T C 302 • Right and Wrong in Politics - W
12:30 PM-2:00 PM
The proper role of morality in politics has been a fundamental question for western civilization since Plato. This seminar will consider how this subject has been treated in philosophy, literature, journalism and film. Some of the subjects that will be covered: whether political values have a universal basis; the conflict and compatibility between liberty and equality; the strengths and weaknesses of democratic systems; the moral constraints on those who hold power and their opposition. All issues will be examined in the context of how politics actually works. We will consider why lying seems to be so prevalent in politics, the influence of the Internet on the democratic process, and whether the nature of politics defies reform. A few class periods will be devoted to appearances by political practitioners, including lobbyists, legislators, and political consultants. Every student will also engage in an in-class debate.
There will be six papers of varying lengths, typically 750-1000 words. These will be based on analysis of the readings and will comprise 7580% of the final grade. The remainder will be determined by class discussion. There will be no examinations, so long as the discussions indicate that students are keeping up with the readings. Any paper with a grade lower than a B- must be rewritten.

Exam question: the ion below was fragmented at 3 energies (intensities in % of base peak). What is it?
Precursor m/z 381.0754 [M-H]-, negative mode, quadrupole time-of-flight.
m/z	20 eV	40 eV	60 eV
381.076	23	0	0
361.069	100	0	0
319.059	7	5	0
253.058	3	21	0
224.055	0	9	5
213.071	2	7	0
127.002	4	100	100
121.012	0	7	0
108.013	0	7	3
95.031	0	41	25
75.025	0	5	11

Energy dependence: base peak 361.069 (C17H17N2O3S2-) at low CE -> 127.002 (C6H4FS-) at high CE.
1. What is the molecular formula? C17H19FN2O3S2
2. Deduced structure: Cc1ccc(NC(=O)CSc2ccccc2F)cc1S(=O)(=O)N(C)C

Alinsky, Rules for Radicals
Eliot, Murder in the Cathedral
Ibsen, Enemy of the People
Machiavelli, The Prince
Riordon, Plunkitt of Tammany Hall
Thucydides, On Justice, Power, and Human Nature
de Tocqueville, Democracy in America, Vol.1
Warren, All the King's Men
Shakespeare, Julius Caesar
About the Professor
Paul Burka, a visiting lecturer, is the executive editor of Texas Monthly and a seasoned observer of Texas politics; he is well known for his many columns and features, including his biennial report on the best and worst legislators. Before entering the field of journalism, Mr. Burka served as an attorney in the Texas Legislature.